Charles Bridge – Train to Prague Castle – Jesuit Library – Prague Castle grounds – St. Vitus – A good nights rest.
After staying out pretty late the night before we decided we would take it easy and spend most of the day all in one area of Prague. The Castle. After a light breakfast we walked through the Old Quarter to the Charles Bridge and immersed our selves with the throngs of tourists that assemble on the bridge.
There isn’t anything particularly special about the Charles Bridge; in fact it was named after Charles IV posthumously. It was originally called the Stone Bridge or Prague Bridge and did not earn the Charles moniker until 1870. Most of the history associated with the bridge has to do with it becoming damaged during floods. Prague apparently floods. A lot. Mostly time spent on the Charles Bridge is dodging the dodgey little vendor stands and picking your way through the crowds on the way to the Castle. We decided to skip the steep walk up hill to the castle and opted to walk the bank of the Vltava to the next bridge town where there is a trolley car station.
We found the ticket purchasing system in Prague to be a bit of a hassle but once we were on the tram its pretty obvious when you want to get off for the Castle. The castle grounds are massive. Using a Rick Steve’s walking tour we actually took the tram past the castle to a Jesuit library a little further up the hill. There is also a brewery and a beer garden of sorts near by but we skipped that in favor of some lighter fare. The library was definitely not worth the price of admission since the main rooms were just roped off and you could only look at them form a distance. There were some interesting bugs, sea creatures and other small preserved animals on display cases but if that is what you want to see head to a natural history museum.
After the disappointing library we walked down the hill aways to the castle grounds proper. The castle grounds are massive and listed by the Guiness Book of World Records to be largest in the world at about 70,000 sq/m. There are a couple different art museums, several churches of historical importance and the main castle itself most of which can all be visited on one rather pricey ticket. If you have all day and the inclination there are worse things to do with your time in Prague. However we found the castle proper to be rather underwhelming. A large portion of the castle had been destroyed by fire and the castle itself is rather barren. They fixed it all up but what remains is mostly empty rooms. The tour is very small considering the size of the castle.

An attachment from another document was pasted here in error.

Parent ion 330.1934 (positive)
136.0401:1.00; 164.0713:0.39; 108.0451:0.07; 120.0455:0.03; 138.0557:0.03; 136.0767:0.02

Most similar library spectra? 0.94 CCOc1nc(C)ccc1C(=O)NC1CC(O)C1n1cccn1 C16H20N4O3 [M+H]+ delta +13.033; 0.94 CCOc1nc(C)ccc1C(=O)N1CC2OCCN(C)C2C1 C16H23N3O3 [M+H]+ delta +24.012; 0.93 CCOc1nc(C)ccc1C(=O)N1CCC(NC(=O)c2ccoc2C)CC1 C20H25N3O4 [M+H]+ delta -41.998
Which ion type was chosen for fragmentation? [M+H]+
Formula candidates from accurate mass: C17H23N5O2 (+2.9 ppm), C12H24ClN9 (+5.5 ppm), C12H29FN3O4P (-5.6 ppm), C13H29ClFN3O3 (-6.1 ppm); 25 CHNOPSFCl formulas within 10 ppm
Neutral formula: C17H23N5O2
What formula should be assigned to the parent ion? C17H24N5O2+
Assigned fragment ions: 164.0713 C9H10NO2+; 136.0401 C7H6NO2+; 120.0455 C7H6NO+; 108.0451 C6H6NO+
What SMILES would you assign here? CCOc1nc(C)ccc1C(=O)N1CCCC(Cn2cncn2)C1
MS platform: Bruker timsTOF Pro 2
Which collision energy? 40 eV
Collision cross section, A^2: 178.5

The Basilica of St. George and Zlatá ulička (Golden Lane) come with the castle ticket. These are nice little diversions again if you are spending all day hanging out in the castle grounds. I didn’t find them particularly interesting but if Bohemian history is your sweet spot than this will be interesting. There is also a torture chamber with some original equipment at the far end of the castle grounds just before the exit. There was no one checking tickets there so you can go there without paying any entrance fees to the castle buildings themselves.
After poking around at all the little sights we could see without paying extra we cashed in our final ticket of the day St. Vitus. This place alone is worth the visit. St. Vitus is at the very least a tribute to dedication. It was started in 925 and wasn’t finished until 1929. Interestingly enough this major delay in finishing the cathedral means that the stained glass is brighter than the typical cathedral found in Europe. Also the stained glass is in an Art Deco style. There are examples of many types of architectural styles throughout the cathedral because of its lengthy build.
After spending a long time in the cathedral we meandered down through the neighborhood south east of the castle grounds towards the Charles Bridge and made our way back to the hotel. We had an early flight to catch to London!